There’s a lot of talk about Twitter and how pharmaceutical companies should or should not use Twitter. Most of this focuses on using Twitter to promote drugs and dialogue with the press in order to present the industry’s side of the story.

One thing I never, ever heard anyone suggest as a good use for Twitter is notifying patients about drug recalls, counterfeit drugs, or drug safety warnings. I guess it’s too much to expect drug companies — who claim to have the well-being of patients as their number one priority — to notify users of their products about problems.

For example, the FDA and Novo Nordisk recently warned healthcare professionals about stolen vials of Levemir insulin. This was noted in a Novo Nordisk press release, but not on the Web site. “The safety of our patients is of paramount concern,” said Novo in the press release.

Insulin from stolen lots did not circulate through the normal Novo Nordisk distribution channel and therefore proper storage conditions for the insulin may not have been followed. Patients taking this insulin could be in danger.

The stolen insulin story was in the news again today. Many people also Tweeted about it. @racewithinsulin — Novo’s official Levemir-branded Twitter account — did NOT tweet about it. Too bad, because I think this is the kind of information people who take Levemir and follow Charlie Kimball on RaceWithInsulin would like to hear about.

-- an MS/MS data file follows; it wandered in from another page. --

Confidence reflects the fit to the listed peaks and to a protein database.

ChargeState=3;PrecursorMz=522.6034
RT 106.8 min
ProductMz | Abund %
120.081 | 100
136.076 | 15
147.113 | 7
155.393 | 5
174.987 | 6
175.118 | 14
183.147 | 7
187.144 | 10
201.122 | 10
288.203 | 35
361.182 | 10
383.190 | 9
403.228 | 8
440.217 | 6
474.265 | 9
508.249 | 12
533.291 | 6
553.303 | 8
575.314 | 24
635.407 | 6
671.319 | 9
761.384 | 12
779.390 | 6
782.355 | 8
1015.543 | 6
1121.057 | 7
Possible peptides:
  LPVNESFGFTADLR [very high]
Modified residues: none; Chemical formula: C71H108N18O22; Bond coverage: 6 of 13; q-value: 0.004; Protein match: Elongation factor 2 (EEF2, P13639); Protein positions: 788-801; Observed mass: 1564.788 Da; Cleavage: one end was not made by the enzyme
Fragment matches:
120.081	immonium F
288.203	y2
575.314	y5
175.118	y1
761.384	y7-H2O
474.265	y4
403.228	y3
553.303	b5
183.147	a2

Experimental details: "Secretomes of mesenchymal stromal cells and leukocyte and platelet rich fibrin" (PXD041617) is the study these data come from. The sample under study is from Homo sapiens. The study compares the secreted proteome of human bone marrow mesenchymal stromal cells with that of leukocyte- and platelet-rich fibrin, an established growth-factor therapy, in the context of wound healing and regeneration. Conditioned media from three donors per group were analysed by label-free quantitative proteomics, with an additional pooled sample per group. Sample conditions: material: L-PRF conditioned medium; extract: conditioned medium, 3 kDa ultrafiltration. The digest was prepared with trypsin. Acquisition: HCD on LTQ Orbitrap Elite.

Now, I met Charlie and he’s a busy guy and he should not have to keep up with all the news about Levemir. RaceWithInsulin is really more about Charlie’s adventures than it is about Levemir per se. So I guess I should not expect him to post this kind of information on Twitter, although it might be a nice gesture anyway.

Let’s not just focus on Novo and Levemir. FDA recently issued an early safety communication about alli, GSK’s weight loss OTC drug (see “Orlistat (marketed as Alli and Xenical): Early Communication about an Ongoing Safety Review“). There was no mention of this on GSK’s Twitter page (@gskus).

BTW, the orlistat safety issue is addressed in this discussion thread. I note that MY message was NOT used (see “Will Alli Soon Be the Only FDA-UNapproved OTC Drug?“).

The thread “liver damage” was started by this post: “Heard on the news that some Alli patients have had liver damage, they are doing a investigation into the drug. How do you respond to this? Also, what is a safe amount of time to stay with the pills. My thinking is you establish good habts with a low fat diet, then wean yourself off the pills. Has anyone reported problems with liver absorption after taking the pills? I’m almost afraid to continue, please repsond asap so I can feel safe to continue with my plan. I’ve lost 11 lbs in 3 months, and would like to loose more.”

Maybe this post was written by a real consumer, maybe not. At least GSK addressed the issue.

But, IMHO, Twitter is a better way to notify patients about potential serious problems with drugs and fulfill the promise of making patient safety a “paramount” concern (a concern above all others) of drug companies. So why don’t we see it used that way?

P.S. I neglected to mention that my Twitter pal @PhilBaumann has suggested many ways that pharma and other healthcare organizations could use Twitter aside from marketing & PR. See “140 Health Care Uses for Twitter.”